That is, until he and Papautsky found a simple solution. Using polarizers, they were able to isolate the excitation light from the detector. While the excitation light is polarized, the fluorescence from the dye is emitted with random polarization. Then, when a second polarizer is positioned 90 degrees from the first, the intensity of the excitation light is dramatically reduced as it crosses the two polarizers.

"This solution works with any combination of excitation and emission light," Klotzkin says, "even if two signals overlap in wavelength."

Klotzkin and Papautsky published their first paper on their solution in 2007. The following year, Klotzkin joined Binghamton's faculty. Since then, they have continued to collaborate on lab-on-a-chip models that employ the polarized light approach. They've demonstrated the efficacy of this technique with what Papautsky calls "low-hanging fruit," miniature and portable oxygen sensors for firefighters. Labs-on-a-chip for blood analyses are next.

"We are working toward the goal of putting a 'lab' in everyone's office," Klotzkin says, "and putting fluorescence in a microchip is one step toward that. More than half of emergency room patients require at least one blood test. With this technology they can get results immediately, from a much smaller volume of blood. Rather than send a vial of blood out to a lab, the doctor can put a drop of blood into a microfluidic system and analyze it instantly."

Not only do labs-on-a-chip produce potentially life-saving results more quickly, they can perform several tests simultaneously. With patents pending, the engineers' work may be about to pay off.

"There was a lot of excitement about the lab-on-a-chip idea back in the early 2000s," Papautsky says, "but then a number of start-ups failed and investors pulled back. Things got even worse when the economy went into recession." Now that the economy is rebounding, the inventors' concept could result in a new product in the near future.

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DECKER SCHOOL OF NURSING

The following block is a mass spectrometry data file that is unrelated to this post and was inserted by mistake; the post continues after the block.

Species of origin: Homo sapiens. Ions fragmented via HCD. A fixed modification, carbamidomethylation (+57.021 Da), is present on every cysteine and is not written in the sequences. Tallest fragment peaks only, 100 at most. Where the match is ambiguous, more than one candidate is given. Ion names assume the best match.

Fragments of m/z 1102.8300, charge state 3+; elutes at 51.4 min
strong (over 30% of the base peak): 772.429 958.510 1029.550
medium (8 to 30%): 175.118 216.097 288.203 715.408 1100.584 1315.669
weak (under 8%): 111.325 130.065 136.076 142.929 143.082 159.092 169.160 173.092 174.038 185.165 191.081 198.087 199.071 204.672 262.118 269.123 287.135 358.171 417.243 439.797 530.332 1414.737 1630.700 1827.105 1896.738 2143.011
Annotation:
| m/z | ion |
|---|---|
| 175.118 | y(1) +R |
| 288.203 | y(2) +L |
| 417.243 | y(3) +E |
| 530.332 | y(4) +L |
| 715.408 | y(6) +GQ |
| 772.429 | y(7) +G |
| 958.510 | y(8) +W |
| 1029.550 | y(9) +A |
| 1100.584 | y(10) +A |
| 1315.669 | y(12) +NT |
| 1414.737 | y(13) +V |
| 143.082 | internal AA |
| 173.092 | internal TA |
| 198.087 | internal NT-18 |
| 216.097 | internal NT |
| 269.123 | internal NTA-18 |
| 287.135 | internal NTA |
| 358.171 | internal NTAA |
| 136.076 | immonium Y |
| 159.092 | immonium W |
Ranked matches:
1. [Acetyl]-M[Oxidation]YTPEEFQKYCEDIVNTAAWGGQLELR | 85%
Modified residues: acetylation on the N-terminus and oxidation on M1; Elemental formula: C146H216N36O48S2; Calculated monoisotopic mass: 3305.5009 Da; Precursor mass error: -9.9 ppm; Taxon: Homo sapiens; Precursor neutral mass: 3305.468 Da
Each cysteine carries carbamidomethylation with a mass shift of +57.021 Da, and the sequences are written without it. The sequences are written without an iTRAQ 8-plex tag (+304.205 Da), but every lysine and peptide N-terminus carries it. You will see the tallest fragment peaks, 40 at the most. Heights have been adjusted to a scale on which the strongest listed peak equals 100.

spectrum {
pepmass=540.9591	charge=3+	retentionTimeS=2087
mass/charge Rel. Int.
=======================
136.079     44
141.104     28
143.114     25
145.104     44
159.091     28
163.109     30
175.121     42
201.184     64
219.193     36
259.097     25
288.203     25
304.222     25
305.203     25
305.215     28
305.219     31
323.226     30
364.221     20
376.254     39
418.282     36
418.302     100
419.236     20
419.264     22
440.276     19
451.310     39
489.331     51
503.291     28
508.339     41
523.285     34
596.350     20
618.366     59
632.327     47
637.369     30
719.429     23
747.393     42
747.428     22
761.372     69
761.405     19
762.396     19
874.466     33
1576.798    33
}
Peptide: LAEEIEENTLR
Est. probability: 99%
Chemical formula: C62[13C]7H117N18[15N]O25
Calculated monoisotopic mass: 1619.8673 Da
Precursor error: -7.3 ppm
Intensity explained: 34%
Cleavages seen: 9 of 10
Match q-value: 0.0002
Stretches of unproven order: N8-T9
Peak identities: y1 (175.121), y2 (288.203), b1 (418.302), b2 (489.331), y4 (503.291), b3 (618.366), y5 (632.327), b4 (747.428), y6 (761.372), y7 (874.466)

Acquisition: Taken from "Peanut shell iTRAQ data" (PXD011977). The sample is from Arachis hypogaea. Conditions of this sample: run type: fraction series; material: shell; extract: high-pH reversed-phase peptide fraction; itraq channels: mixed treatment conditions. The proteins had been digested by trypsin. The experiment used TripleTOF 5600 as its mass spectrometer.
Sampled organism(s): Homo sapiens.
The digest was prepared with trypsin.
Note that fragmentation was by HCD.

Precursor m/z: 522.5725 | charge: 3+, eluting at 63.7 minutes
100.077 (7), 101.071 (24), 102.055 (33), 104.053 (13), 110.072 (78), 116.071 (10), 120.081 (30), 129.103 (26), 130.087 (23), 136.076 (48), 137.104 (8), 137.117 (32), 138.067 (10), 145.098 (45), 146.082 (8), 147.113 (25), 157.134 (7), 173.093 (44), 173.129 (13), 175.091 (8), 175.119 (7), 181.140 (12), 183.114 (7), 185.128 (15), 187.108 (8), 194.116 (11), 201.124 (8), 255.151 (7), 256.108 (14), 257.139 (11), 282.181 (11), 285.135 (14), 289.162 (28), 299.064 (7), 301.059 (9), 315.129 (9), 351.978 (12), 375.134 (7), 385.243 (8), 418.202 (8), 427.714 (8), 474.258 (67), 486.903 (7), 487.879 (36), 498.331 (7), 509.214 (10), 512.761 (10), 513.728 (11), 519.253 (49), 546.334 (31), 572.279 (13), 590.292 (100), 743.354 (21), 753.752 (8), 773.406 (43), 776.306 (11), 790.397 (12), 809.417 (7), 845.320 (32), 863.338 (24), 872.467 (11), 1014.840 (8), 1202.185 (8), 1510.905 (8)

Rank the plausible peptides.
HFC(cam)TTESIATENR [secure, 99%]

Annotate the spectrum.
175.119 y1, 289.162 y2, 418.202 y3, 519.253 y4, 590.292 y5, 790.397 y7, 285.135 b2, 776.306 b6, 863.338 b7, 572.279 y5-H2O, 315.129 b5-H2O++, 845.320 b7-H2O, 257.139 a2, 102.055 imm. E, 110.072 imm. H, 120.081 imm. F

Spotlight on Doctorate in Nursing Practice
From staff reports

The Decker School's Doctorate in Nursing Practice (DNP) program provides graduates with the knowledge and ability to design, evaluate and continuously improve the context within which health care is delivered. Our DNP students also learn about the emerging health care needs of the future, and how to respond efficiently to changes in health care delivery today.

To learn more about this program, see a video on the University's YouTube channel and visit the Decker School's website.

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COLLEGE OF COMMUNITY AND PUBLIC AFFAIRS

Service learning in Peru
From staff reports

The Department of Public Administration and the College of Community and Public Affairs are pleased to announce a new three-week Service-Learning and Language Immersion Program in Peru in late May and early June.

Designed in collaboration with the Center for Civic Engagement and the Office of International Programs, this new program will offer Binghamton students an opportunity to combine academic studies on local development in the Andean region of South America with hands-on experience working with a nonprofit organization and local government in Peru.

Public Administration Assistant Professor Susan Appe will be the instructor for the academic portion of the course, and she and Associate Professor Nadia Rubaii will accompany students to Peru for the service-learning component. The course will examine local development practices and their relationship to "sustainable communities," emphasizing the connection between environmental issues, economic viability, social equity and cultural identity.

Participants will travel to the Cusco region of Peru. A large percentage of the native Mestizo population lives outside Cusco in the mountainous areas, working as farmers and textile makers. Their challenges include a lack of potable water, the lack of access to education and health services, unemployment and high rates of alcoholism and domestic violence.

Service-learning projects will address these challenges. For example students will provide community workshops in coordination with the local government in the region of Saylla (about a 45-minute bus ride from Cusco) and will volunteer at Corazon de Dahlia, a nonprofit organization based in Saylla that was founded by Dahlia Graham '06. Corazon de Dahlia is a community center that serves 40-plus children and their families, providing them with opportunities for social and economic enrichment. Additionally, Spanish-language classes will be available to make students more comfortable and able to adapt to their environment, as well as to provide the skills needed for the service-learning projects.

Students interested in learning more about the course should contact Professor Appe. Students who wish to register should contact Kerry Cook in the Office of International Programs. Individuals who would like to support this or other international exchange relations in CCPA are encouraged to contact CCPA Dean Patricia Ingraham.